Tommy Reamon was speechless.

A star running back for Mizzou almost 50 years ago, not much fazes the 69-year-old high school coach. He was a Virginia native who grew up 1,000 miles away, transferred to Missouri from Fort Scott Community College and led the Tigers in rushing in 1973. He spent four seasons playing professional football and then went to Hollywood, where he had a starring role in the 1979 football classic “North Dallas Forty” before returning to Virginia to coach high school football. He developed, among others, Michael Vick and Aaron Brooks into stars.

Not much fazes him, but a recent flier in his inbox from his alma mater promoting a series of virtual chalk talks the Tigers staff is conducting for high school coaches made him do a double take.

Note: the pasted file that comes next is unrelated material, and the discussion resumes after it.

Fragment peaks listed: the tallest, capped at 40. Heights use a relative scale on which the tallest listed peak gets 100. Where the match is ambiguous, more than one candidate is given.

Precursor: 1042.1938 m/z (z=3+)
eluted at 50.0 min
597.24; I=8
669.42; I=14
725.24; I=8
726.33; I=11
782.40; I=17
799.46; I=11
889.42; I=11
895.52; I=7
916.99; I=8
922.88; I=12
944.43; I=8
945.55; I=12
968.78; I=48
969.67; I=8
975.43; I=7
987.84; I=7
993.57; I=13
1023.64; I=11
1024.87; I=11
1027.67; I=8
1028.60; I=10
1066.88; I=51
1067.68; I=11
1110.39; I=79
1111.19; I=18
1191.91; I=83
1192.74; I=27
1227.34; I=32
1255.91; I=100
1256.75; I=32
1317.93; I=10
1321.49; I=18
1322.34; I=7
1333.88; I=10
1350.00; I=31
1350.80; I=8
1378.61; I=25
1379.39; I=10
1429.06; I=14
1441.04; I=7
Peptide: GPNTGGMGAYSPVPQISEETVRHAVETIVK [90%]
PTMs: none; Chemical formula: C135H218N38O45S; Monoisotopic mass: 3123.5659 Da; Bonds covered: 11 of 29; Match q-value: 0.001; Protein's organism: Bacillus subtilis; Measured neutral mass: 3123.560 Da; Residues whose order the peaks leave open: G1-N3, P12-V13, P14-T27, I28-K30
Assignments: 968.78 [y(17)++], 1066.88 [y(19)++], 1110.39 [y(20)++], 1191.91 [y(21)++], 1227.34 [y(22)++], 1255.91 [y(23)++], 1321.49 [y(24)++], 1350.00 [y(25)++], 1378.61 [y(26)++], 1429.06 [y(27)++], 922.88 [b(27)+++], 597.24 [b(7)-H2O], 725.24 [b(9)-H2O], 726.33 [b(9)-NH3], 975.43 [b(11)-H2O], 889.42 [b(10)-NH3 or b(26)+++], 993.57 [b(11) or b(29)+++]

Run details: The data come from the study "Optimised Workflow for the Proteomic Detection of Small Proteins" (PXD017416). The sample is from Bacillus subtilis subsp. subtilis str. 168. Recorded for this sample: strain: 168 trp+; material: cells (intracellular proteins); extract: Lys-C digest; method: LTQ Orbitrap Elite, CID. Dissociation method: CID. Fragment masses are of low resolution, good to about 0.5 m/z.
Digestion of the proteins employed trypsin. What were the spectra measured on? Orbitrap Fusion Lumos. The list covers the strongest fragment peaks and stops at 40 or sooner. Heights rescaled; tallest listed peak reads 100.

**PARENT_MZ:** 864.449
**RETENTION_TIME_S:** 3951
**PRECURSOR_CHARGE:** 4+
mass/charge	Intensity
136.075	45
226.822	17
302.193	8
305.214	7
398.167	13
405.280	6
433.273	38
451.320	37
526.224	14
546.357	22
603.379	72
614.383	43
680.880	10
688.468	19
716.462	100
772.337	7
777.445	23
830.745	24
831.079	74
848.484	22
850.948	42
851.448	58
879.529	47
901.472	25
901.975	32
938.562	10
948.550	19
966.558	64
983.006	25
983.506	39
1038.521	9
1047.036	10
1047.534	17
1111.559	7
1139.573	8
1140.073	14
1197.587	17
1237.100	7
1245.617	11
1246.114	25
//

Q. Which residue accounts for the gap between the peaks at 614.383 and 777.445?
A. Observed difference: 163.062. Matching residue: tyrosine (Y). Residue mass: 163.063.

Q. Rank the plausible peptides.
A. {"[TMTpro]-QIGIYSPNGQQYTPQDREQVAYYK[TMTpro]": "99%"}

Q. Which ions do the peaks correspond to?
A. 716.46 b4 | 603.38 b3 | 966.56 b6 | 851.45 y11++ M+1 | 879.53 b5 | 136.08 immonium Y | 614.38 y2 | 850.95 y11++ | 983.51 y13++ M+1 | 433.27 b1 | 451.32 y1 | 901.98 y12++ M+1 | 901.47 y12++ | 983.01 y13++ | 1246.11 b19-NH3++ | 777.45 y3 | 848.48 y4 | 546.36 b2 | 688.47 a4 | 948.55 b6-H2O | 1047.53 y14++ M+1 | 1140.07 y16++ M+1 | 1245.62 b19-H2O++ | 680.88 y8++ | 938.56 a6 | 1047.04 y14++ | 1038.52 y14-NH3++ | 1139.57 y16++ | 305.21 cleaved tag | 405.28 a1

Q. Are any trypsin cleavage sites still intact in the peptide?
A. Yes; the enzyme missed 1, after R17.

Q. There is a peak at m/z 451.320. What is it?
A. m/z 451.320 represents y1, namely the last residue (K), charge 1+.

The coaches’ faces in those pictures jumped out at the longtime Virginia high school coach. Eight of the 10 coaches in that flier were people of color.

“I noticed it right away because I’m Black, man,” Reamon said. “I’d never seen nothing like that. It was phenomenal to see that many on a major program. It is the Show-Me State. This is my alma mater. I was so proud of them.”

Back when Reamon played for Mizzou, the Tigers had only one Black assistant coach — similar to many other programs in that era. Today, head coach Eli Drinkwitz has one of the most diverse football staffs in the country.